Obviously there are other possible alignments for a central tunnel in Tallinn. A shorter tunnel could run from Tondi station to Ülemiste, with a station under Liivalaia street. However, such southern alignments would not serve the Old Town, and would not allow a station at the passenger ferry terminal. The alignment through Balti Jaam could be complemented by a north-south tram tunnel under the station and the Old Town, emerging in the newer central area (Südalinn).

Tallinn regional metro tunnel, revised

Rail access to Lake Balaton

Lake Balaton, 90 km from Budapest, is the largest lake in Central Europe, and a major tourist destination. As tourism developed in the second half of the 19th century, railways were built along both northern and southern shores (Hungarian lines 29 and 30). There is a connecting line around the east end (30b), but not a complete circle. There is a 5 km gap at the western end, but with a detour you can still travel around the lake by rail.

Tihany peninsula on the northern shore: image by Lohen 11, CC 3.0 licence


This post looks at upgrading the lines to meet summer demand, including a circular rail line, and rationalisation of rail access, especially at the eastern end. Lake Balaton is 80 km long, and about 8 km wide in the central section. There are mountains to the north (Bakony), and the northern shore is hilly and indented. The lake itself is at 105 m elevation. The southern shore is straighter, level and has an almost continuous beach.

The railway on the southern side (line 30) runs parallel to the beaches, almost in a straight line. On the northern shore, Line 29 winds around the hills with many sharp curves. Line 30 is electrified, but despite being an international main line, it is mainly single track. Neither line has enough services to meet demand in summer – but they could not carry them anyway. The low quality of the lines illustrates the low status of rail travel in Hungary.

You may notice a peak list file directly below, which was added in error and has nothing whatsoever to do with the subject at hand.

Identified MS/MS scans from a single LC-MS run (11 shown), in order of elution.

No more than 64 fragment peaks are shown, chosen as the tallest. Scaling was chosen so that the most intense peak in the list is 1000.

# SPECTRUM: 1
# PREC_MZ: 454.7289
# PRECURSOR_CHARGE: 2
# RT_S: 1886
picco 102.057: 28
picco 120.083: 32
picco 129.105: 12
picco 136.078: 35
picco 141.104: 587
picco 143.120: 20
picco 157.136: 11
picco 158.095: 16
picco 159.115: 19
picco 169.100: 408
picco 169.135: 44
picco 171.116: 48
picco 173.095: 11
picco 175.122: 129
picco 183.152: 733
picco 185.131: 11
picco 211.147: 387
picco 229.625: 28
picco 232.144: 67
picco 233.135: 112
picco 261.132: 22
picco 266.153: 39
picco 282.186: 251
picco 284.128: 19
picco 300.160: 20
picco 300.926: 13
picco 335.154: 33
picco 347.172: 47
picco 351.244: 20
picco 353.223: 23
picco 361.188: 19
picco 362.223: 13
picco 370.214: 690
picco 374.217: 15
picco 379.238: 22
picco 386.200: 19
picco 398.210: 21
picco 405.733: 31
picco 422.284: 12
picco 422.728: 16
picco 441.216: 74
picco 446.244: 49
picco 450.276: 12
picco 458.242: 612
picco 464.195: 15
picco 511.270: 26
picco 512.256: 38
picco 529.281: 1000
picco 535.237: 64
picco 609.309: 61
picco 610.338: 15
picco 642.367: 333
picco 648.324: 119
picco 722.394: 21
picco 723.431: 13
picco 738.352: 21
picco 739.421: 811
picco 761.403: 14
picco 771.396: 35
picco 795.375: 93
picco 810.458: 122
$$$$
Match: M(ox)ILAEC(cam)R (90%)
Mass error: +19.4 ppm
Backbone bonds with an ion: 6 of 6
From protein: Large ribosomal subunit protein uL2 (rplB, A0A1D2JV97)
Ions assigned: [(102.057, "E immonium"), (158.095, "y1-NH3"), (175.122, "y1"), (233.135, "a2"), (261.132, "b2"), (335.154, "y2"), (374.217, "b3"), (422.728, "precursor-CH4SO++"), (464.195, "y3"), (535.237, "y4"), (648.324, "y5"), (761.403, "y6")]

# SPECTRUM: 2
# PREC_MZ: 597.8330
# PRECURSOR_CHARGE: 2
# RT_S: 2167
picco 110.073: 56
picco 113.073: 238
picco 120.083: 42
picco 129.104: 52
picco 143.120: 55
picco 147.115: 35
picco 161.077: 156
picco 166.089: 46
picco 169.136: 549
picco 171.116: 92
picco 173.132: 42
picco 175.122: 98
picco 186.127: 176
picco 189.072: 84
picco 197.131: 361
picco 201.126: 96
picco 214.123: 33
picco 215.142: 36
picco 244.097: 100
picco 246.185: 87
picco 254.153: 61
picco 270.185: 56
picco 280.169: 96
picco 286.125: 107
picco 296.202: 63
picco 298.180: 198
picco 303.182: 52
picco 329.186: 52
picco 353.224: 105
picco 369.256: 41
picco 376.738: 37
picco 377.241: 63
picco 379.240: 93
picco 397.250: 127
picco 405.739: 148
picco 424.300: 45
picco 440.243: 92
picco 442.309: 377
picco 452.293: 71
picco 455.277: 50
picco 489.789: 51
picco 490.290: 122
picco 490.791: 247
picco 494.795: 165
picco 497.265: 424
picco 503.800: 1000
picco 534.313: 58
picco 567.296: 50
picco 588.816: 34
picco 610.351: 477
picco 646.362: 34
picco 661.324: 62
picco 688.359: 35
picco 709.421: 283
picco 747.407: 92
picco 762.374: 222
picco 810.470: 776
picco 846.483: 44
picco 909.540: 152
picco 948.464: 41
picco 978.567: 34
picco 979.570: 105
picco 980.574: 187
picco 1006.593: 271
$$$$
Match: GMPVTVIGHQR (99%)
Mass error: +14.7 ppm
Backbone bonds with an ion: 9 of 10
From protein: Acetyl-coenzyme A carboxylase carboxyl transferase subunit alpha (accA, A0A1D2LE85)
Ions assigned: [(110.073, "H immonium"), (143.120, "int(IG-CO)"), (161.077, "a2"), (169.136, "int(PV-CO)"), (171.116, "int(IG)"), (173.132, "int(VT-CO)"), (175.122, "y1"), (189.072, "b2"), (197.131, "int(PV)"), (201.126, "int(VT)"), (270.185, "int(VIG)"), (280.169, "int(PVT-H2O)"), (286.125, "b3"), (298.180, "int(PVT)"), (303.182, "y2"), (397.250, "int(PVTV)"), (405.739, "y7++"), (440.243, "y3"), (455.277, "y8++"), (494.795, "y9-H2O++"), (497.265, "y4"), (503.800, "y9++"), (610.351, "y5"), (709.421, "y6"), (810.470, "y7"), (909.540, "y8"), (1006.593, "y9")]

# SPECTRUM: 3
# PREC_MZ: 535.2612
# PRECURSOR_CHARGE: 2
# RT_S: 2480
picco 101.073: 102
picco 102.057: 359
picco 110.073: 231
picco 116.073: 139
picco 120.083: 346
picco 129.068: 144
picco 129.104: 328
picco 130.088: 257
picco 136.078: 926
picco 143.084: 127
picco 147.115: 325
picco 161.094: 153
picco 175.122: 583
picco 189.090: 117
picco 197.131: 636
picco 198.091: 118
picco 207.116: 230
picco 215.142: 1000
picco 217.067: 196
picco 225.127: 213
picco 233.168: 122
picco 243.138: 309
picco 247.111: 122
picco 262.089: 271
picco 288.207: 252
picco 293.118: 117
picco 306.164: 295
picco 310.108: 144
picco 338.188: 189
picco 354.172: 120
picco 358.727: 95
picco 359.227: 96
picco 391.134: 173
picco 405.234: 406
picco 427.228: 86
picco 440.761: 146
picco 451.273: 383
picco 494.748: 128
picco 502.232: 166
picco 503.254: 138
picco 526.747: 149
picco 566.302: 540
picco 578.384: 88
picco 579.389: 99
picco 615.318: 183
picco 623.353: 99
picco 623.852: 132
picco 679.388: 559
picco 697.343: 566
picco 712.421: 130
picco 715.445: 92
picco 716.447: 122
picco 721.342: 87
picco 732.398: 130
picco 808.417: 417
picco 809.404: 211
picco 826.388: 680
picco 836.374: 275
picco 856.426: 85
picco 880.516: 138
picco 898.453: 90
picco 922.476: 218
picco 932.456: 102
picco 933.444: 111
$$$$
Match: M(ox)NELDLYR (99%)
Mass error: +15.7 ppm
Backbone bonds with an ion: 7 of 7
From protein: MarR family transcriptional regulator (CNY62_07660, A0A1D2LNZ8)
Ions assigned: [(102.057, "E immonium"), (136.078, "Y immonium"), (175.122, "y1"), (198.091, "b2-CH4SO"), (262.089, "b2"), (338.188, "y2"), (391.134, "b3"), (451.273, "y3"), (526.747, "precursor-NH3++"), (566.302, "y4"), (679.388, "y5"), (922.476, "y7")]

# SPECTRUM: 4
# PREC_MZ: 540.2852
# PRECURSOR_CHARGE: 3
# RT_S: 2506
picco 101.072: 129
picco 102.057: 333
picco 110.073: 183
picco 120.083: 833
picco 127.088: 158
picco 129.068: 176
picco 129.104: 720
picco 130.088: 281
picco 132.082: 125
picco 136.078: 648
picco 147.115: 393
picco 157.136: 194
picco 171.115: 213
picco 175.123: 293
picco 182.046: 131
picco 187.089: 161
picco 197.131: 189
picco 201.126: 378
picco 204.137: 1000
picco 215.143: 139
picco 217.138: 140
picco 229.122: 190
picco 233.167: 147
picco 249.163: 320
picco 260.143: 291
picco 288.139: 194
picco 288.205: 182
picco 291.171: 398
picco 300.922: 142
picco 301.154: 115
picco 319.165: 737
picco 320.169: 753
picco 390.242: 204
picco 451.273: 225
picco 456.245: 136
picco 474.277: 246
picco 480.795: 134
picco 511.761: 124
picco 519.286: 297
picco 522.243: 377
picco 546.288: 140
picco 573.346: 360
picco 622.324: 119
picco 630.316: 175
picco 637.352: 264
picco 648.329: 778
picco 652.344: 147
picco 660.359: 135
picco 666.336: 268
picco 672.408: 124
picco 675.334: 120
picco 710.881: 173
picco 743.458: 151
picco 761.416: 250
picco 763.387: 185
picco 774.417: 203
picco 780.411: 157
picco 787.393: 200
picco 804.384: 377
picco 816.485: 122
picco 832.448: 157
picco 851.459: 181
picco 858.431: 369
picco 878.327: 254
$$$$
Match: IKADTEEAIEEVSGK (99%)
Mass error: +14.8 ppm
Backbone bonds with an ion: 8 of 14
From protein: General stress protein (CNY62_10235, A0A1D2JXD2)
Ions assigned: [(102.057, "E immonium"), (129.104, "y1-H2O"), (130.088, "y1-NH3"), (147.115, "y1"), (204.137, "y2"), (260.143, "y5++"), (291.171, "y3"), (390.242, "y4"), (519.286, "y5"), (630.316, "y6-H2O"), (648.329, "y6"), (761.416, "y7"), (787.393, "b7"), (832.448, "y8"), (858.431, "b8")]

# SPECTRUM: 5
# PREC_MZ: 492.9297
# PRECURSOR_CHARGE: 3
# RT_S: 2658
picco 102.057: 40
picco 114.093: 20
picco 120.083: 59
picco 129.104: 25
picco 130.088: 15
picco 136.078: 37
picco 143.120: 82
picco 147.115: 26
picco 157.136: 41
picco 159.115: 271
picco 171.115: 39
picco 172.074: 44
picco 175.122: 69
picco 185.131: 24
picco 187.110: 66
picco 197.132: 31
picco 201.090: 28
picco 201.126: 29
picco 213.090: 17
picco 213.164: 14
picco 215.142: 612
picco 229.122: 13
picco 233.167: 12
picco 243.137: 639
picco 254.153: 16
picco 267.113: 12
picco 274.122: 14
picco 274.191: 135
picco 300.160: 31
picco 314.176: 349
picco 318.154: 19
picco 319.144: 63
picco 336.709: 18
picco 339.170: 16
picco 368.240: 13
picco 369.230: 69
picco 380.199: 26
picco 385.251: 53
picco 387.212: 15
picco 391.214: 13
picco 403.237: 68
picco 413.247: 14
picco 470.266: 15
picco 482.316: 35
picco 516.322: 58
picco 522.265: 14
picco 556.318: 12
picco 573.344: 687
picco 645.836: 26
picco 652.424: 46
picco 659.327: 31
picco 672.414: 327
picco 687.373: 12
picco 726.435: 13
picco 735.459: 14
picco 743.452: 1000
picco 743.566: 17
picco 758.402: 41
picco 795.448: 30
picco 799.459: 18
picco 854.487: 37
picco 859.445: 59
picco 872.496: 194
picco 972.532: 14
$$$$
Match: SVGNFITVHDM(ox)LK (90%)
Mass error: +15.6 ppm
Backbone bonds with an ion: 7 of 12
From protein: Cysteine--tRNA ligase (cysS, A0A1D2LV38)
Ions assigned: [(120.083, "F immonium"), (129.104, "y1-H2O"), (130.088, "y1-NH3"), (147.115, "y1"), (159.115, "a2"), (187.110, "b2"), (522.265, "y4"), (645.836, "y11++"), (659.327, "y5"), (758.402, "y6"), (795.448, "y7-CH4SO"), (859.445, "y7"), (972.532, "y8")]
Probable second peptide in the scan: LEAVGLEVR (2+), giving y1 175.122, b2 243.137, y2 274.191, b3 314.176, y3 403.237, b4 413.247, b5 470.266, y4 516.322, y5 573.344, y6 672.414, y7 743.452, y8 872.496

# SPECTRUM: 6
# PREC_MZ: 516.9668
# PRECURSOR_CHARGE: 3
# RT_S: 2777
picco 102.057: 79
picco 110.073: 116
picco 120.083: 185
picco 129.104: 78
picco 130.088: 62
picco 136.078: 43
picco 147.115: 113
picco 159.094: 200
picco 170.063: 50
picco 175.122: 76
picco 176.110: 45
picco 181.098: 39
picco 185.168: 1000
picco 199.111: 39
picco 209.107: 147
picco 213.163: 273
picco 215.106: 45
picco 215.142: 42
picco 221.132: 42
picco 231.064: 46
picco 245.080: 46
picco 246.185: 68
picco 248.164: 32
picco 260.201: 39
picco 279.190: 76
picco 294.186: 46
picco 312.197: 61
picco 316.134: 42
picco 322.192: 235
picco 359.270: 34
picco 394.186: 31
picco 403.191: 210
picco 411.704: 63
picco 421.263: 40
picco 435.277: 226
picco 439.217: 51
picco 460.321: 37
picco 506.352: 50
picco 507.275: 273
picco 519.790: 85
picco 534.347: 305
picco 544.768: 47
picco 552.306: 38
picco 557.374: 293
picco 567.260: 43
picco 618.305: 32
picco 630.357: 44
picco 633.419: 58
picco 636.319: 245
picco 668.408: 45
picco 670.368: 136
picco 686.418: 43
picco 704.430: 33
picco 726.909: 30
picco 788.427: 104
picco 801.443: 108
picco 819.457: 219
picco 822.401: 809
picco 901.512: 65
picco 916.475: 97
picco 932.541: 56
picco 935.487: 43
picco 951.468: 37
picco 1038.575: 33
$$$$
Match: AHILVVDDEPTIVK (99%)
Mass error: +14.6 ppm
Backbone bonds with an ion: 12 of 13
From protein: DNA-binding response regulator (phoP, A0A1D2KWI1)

Function of Balaton rail lines

There is a historical pattern of rail travel to European resort areas. Locomotive-hauled trains left the large cities, ran as express trains for many hours, and then served small resort stations in tourist regions. That is no longer viable, but the price of faster service is that passengers must change trains – and carry less baggage.

Services around Lake Balaton should be split into three categories. First there is the main line along the lake shore to Nagykanizsa, a route through the region toward northern Croatia, Slovenia, and and Trieste. A parallel Balaton high-speed rail line was proposed here earlier, which would also be the main route to Zagreb. Secondly, there would be services providing access to the lake region, some stopping at all stations, but mainly inter-regional services stopping every 30-50 km. Finally there would be services inside the region, primarily along the shores of the lake. There should be a limited number of interchange points, between the different types of service.